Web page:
Colorado Towns Take Extra Measures to Protect Their Water From Gas Drilling
In 2005 the U.S. Bureau of Land Management offered up thousands of acres of federal land in Colorado to drilling. Because the land was in the heart of an area that supplies drinking water to 55,000 people in the western part of the state, the plan drew stong opposition from local communities.
The concerns they raised -- that the disruption and chemicals used in drilling might ruin their water -- foreshadowed similar concerns that have since rippled across the country as drilling operations expand from Wyoming to New York. And their solution may be a lesson that ripples to those communities as well.
The communities -- the city of Grand Junction and the neighboring town of Palisade -- began by making their concerns clear: drilling is important, but protecting the water supply is paramount.
"Our feeling all along was that you shouldn't drill in our watershed. It's the last resort," said Tim Sarmo, the town manager for Palisade, who, together with the city of Grand Junction, fought the development. "Shouldn't someone say these are areas of higher priority, greater vulnerability?"
Their concerns focused on the chemicals pumped underground by drillers in hydraulic fracturing and then disposed of in the area's dozens of open waste pits -- fears echoed in upstate New York, where the Marcellus Shale underlies the watershed supplying New York City's 9 million residents, and in other parts of the country where gas is being drilled.
At first, Grand Junction and Palisade tried to buy the mineral rights themselves. In early 2006 they bid more than $300 an acre at auction -- eight times what gas companies were typically paying for mineral leases in that part of the state at the time -- but were outbid by Genesis Gas and Oil.
Then they tried a different tack: If drilling had to go forward, they wanted to define the terms, making sure the safest techniques would be used to protect the quality of their water. In this case, they wanted measures more stringent than what state regulations required.
With BLM officials arbitrating -- the agency made a goodwill agreement a condition of the leasing and permitting process -- the municipalities and Genesis Gas and Oil spent the next two years negotiating a compromise that could now stand as a model for towns across the country.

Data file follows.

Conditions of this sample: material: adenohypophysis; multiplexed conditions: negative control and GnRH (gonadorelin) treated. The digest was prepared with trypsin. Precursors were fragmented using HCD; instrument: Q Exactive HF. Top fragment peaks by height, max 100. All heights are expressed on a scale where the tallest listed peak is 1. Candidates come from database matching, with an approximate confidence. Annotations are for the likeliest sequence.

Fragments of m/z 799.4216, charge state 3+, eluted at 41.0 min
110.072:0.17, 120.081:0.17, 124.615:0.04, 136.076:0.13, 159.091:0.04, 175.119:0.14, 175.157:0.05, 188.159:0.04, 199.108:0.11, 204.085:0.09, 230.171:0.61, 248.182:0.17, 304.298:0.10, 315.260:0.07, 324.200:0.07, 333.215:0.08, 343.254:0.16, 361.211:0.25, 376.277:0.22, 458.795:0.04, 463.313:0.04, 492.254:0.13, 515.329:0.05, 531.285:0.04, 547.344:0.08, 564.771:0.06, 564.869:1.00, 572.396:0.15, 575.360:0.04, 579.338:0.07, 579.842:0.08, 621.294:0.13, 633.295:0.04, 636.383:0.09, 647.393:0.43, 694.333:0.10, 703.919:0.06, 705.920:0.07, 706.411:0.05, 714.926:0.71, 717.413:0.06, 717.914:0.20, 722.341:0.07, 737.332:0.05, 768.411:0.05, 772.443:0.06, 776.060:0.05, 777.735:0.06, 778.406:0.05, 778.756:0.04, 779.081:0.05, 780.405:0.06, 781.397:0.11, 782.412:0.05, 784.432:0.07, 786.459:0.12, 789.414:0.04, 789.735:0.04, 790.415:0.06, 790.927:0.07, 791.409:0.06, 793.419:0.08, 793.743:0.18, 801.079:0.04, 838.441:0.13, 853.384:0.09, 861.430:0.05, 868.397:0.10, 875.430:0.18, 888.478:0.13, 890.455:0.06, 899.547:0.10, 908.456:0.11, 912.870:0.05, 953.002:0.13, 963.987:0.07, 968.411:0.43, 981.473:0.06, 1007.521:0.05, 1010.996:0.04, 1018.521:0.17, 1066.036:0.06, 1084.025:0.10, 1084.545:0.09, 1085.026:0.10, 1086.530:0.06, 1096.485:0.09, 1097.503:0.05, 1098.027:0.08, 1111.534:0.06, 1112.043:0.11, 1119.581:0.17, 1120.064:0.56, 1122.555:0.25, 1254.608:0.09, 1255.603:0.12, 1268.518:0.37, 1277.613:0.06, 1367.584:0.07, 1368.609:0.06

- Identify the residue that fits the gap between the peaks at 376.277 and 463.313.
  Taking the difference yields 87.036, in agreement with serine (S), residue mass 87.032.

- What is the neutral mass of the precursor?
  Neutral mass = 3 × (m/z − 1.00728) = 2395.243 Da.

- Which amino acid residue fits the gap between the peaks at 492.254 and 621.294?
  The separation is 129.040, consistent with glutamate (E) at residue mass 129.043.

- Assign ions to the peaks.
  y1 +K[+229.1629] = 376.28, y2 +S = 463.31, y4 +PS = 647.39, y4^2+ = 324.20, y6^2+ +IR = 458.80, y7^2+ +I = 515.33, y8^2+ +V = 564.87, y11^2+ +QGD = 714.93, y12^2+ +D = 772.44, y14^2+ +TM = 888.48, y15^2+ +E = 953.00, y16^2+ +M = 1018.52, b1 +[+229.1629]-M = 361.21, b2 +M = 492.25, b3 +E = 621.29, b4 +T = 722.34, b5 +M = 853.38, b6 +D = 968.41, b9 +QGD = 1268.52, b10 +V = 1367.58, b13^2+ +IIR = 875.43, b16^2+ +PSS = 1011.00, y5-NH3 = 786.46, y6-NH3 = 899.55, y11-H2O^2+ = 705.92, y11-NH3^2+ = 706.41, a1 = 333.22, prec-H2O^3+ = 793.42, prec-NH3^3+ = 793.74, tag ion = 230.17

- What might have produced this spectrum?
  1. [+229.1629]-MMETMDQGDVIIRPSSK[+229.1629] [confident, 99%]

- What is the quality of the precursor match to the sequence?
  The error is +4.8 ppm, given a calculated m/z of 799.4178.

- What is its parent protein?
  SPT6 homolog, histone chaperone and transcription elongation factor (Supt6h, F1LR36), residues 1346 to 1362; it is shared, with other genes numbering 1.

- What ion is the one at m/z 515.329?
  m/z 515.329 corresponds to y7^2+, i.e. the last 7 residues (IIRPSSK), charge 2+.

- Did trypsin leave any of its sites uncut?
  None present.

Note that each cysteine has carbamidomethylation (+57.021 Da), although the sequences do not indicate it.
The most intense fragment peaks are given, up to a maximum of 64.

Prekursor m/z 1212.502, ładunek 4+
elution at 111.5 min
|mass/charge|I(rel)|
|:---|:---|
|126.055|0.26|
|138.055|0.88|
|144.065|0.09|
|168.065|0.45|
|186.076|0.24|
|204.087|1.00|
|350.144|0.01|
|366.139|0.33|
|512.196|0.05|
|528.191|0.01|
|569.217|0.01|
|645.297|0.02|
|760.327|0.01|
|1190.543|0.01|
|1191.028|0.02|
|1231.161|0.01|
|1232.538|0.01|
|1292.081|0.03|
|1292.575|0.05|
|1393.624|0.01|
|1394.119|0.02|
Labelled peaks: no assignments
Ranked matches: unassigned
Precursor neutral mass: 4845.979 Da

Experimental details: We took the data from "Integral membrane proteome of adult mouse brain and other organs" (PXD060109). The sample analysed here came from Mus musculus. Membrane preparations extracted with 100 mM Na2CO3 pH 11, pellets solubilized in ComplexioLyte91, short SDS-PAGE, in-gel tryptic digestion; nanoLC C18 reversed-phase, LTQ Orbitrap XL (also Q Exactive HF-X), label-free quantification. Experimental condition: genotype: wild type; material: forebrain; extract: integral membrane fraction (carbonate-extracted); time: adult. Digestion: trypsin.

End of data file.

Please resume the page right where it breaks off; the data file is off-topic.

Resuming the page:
The result is a 60-page Watershed Plan (PDF) that dictates that Genesis will only use "green" hydraulic fracturing fluids, will reveal the chemical makeup of those fluids and will inject a tracer along with those fluids so any alleged contamination in the area can be quickly linked to its source.
Though the agreement has yet to be tested -- Genesis has not yet applied for permits to drill in the area -- local representatives found that there was more opportunity for them to steer oversight of drilling, and reach beyond what state regulations require, than they had thought.
Genesis Oil and Gas did not respond to requests for comment.
"There wasn't a lot of resistance," said Greg Trainor, the Grand Junction utilities director who sought the concessions from Genesis and says they put him at ease with the drilling. "It may not be a legally binding agreement, but it's a political agreement. It's a very good template."
The promise of abundant natural gas is colliding with fears about water contamination.
The Story So Far
The country’s push to find clean domestic energy has zeroed in on natural gas, but cases of water contamination have raised serious questions about the primary drilling method being used. Vast deposits of natural gas, large enough to supply the country for decades, have brought a drilling boom stretching across 31 states. The drilling technique being used, called hydraulic fracturing, shoots water, sand and toxic chemicals into the ground to break up rock and release the gas.